reading exercises

Network sockets 1

Alice has a connected socket with Bob. How does she send a message to Bob?

(missing explanation)

Network sockets 2

Which of these is it necessary for a client to know in order to connect to and communicate with a server?

(missing explanation)

Echo echo echo echo

In the EchoClient example, which of these might block?

(missing explanation)

And in EchoServer, which of these might block?

(missing explanation)

Block block block block

Since BufferedReader.readLine() is a blocking method, which of these is true:

(missing explanation)

Wire protocols

Now that we have our client and server connected up with sockets, what do they pass back and forth over those sockets? Unlike the in-memory objects sent and received using synchronized queues in Message-Passing, here we send and receive streams of bytes. Instead of choosing or designing an abstract data type for our messages, we will choose or design a protocol.

A protocol is a set of messages that can be exchanged by two communicating parties. A wire protocol in particular is a set of messages represented as byte sequences, like hello world and bye (assuming we’ve agreed on a way to encode those characters into bytes).

Many Internet applications use simple ASCII-based wire protocols. You can use a program called Telnet to check them out.

Telnet client

telnet is a utility that allows you to make a direct network connection to a listening server and communicate with it via a terminal interface. Linux and Mac OS X should have telnet installed by default.

Windows users should first check if telnet is installed by running the command telnet on the command line.

  • If you do not have telnet, you can install it via Control Panel → Programs and Features → Turn Windows features on/off → Telnet client. However, this version of telnet may be very hard to use. If it does not show you what you’re typing, you will need to turn on the localecho option.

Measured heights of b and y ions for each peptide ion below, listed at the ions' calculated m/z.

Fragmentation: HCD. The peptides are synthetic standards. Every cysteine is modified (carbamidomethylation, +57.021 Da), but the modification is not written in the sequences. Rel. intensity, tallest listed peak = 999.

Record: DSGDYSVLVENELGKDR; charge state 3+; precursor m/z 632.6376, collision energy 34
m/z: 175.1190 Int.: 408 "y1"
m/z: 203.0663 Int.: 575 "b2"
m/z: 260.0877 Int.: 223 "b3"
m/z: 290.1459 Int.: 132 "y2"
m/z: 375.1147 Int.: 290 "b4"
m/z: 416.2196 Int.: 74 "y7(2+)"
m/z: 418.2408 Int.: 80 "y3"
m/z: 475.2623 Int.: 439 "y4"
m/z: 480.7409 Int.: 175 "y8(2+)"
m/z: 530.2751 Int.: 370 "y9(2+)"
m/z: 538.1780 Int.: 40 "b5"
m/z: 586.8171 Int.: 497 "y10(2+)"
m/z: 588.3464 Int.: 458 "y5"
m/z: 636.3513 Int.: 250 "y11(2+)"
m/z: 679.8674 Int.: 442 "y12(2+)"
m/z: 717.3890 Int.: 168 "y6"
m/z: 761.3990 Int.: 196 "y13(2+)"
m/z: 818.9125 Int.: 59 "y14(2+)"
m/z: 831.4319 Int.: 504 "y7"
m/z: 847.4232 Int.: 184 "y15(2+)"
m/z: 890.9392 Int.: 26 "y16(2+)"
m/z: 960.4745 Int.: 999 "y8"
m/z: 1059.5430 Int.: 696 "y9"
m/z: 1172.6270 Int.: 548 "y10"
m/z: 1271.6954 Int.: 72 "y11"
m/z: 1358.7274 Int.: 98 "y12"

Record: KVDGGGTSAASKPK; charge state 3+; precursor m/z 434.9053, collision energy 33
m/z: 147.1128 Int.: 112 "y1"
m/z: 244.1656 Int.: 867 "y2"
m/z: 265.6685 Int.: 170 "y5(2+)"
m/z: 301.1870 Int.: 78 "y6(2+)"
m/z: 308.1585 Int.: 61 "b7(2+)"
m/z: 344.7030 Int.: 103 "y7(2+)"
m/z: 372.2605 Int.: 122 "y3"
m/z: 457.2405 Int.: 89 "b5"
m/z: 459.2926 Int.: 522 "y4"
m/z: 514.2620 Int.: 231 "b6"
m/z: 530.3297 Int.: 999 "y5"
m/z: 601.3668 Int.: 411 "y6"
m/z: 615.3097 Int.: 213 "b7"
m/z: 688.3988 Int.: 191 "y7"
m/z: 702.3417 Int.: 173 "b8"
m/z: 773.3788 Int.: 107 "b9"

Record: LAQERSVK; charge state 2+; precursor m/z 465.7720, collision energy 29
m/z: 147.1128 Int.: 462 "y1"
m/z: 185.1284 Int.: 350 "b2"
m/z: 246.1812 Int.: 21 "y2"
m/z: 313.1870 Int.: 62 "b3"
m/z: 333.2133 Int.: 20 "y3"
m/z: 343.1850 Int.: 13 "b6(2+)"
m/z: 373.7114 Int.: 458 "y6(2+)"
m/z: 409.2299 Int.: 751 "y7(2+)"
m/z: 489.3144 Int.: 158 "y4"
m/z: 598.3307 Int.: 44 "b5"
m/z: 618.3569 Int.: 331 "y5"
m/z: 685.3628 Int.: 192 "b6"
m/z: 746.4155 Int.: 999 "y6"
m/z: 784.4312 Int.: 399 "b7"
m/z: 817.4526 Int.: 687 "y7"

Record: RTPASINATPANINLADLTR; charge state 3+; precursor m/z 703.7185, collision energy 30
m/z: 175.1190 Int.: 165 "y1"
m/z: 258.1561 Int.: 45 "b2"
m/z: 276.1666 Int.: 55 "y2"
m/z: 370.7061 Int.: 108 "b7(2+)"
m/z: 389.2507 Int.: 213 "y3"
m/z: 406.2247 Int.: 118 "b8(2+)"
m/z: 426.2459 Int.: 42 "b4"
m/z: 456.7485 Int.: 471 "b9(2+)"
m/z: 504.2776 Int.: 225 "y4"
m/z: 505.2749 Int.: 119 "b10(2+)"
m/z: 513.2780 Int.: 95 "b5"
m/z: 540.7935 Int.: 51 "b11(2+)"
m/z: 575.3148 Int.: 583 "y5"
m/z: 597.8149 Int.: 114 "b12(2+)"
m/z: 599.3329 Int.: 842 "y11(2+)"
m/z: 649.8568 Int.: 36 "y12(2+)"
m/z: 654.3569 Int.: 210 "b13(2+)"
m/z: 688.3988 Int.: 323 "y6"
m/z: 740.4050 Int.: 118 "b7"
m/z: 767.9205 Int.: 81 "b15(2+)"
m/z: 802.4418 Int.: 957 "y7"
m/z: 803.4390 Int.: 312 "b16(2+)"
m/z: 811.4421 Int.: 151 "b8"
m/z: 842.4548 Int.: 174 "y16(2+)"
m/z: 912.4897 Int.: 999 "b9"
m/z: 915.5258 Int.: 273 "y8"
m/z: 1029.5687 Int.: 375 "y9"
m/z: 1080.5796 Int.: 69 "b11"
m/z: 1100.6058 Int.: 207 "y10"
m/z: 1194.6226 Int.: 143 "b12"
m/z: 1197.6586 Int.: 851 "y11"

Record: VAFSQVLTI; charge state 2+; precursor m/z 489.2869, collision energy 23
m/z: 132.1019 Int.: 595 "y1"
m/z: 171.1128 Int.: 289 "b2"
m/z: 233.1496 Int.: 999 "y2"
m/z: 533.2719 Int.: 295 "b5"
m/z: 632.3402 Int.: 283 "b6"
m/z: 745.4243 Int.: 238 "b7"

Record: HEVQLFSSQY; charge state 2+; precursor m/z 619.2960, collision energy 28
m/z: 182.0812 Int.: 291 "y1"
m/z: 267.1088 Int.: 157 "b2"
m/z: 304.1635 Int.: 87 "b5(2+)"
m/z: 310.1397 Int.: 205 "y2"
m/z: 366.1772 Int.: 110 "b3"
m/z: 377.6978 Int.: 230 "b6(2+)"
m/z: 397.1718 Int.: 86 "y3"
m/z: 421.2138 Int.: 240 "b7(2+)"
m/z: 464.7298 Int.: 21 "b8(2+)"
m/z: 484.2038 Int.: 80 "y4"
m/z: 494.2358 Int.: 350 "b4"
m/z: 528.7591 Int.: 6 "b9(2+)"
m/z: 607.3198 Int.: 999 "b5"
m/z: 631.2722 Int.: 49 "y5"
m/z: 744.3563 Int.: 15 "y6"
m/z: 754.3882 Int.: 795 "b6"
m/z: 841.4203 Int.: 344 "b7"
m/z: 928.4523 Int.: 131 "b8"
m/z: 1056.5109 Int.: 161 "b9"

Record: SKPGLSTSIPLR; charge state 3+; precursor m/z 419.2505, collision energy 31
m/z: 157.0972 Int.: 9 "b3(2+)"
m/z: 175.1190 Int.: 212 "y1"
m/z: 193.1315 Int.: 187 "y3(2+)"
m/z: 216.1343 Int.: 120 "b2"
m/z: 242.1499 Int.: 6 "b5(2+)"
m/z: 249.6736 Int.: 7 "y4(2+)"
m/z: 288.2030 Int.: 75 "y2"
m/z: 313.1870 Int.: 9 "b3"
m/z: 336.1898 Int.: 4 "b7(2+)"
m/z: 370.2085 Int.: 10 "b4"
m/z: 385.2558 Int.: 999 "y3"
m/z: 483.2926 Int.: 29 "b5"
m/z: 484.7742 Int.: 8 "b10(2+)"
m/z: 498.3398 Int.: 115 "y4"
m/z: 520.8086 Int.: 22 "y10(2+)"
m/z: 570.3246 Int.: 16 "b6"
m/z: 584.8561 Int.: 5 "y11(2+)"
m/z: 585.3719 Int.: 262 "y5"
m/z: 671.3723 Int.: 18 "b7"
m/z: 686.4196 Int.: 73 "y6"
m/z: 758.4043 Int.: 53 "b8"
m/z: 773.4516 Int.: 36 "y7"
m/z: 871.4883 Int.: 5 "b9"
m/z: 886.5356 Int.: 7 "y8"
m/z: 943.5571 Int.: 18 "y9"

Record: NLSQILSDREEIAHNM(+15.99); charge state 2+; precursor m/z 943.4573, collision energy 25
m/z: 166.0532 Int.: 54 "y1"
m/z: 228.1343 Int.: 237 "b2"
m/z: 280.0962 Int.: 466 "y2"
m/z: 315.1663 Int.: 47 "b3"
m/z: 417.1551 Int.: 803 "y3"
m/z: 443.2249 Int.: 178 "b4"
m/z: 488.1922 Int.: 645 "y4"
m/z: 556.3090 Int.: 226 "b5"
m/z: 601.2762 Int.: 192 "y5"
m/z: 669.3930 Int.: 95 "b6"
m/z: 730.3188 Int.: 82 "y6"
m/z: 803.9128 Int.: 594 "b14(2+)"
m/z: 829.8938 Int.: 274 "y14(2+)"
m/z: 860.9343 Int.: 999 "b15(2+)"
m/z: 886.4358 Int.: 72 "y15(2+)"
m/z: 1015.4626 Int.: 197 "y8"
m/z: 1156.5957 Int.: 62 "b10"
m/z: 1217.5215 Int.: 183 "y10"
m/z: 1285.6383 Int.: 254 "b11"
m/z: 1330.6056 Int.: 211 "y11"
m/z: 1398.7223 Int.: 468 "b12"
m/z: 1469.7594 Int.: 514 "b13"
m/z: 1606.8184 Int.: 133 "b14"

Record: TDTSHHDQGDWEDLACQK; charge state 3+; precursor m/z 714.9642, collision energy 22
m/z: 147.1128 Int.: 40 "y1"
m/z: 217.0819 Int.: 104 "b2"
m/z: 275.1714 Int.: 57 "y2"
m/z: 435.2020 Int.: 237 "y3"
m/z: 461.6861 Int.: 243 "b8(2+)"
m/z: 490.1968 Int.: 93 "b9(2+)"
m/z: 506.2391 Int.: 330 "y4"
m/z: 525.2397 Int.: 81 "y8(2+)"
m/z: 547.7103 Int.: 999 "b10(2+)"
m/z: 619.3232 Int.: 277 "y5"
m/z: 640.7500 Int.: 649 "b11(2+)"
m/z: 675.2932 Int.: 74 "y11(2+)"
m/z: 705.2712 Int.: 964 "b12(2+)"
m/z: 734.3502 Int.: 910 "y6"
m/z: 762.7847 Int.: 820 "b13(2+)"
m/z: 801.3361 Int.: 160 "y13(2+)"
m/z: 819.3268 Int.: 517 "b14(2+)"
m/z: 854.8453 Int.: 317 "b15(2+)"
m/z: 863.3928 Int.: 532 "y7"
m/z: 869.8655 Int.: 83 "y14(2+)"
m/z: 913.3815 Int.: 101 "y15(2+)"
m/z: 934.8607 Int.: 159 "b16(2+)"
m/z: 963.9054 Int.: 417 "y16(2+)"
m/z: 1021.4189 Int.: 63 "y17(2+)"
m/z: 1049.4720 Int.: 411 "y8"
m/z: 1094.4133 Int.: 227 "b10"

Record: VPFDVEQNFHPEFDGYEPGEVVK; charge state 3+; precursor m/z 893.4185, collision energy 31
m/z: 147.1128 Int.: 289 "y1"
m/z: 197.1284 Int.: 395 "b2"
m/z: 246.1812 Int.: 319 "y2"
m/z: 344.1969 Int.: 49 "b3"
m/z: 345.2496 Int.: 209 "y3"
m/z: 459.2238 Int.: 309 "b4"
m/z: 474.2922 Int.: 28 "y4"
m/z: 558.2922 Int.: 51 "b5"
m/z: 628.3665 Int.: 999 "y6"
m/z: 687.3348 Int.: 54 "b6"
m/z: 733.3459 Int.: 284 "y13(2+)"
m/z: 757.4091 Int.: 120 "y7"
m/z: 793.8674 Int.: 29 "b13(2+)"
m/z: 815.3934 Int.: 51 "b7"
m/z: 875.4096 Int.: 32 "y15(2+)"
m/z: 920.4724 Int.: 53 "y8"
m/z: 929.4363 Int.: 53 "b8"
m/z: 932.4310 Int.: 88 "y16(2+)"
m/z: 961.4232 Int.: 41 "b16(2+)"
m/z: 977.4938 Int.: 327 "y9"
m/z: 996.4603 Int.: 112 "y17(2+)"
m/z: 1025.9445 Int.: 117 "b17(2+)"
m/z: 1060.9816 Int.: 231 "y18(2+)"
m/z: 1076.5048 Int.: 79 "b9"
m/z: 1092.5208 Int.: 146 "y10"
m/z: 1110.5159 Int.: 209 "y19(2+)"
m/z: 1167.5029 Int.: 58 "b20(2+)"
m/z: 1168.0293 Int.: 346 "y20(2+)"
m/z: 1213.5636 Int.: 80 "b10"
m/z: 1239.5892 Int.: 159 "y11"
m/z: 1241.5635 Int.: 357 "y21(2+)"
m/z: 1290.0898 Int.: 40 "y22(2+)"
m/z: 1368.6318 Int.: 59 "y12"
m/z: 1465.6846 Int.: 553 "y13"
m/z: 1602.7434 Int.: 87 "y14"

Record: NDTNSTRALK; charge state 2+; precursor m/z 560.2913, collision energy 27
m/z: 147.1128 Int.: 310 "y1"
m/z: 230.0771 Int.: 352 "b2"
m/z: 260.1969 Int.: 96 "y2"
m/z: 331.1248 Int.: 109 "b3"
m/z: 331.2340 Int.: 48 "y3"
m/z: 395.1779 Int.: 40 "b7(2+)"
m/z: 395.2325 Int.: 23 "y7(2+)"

• A better alternative is PuTTY: download putty.exe. To connect using PuTTY, enter a hostname and port, select Connection type: Raw, and Close window on exit: Never. The last option will prevent the window from disappearing as soon as the server closes its end of the connection.

Let’s look at some examples of wire protocols:

HTTP

Hypertext Transfer Protocol (HTTP) is the language of the World Wide Web. We already know that port 80 is the well-known port for speaking HTTP to web servers, so let’s talk to one on the command line.

You'll be using Telnet on the problem set, so try these out now. User input is shown in green, and for input to the telnet connection, newlines (pressing enter) are shown with :

$ telnet www.eecs.mit.edu 80
Trying 18.62.0.96...
Connected to eecsweb.mit.edu.
Escape character is '^]'.
GET /↵
<!DOCTYPE html>
... lots of output ...
<title>Homepage | MIT EECS</title>
... lots more output ...

The GET command gets a web page. The / is the path of the page you want on the site. So this command fetches the page at http://www.eecs.mit.edu:80/. Since 80 is the default port for HTTP, this is equivalent to visiting http://www.eecs.mit.edu/ in your web browser. The result is HTML code that your browser renders to display the EECS homepage.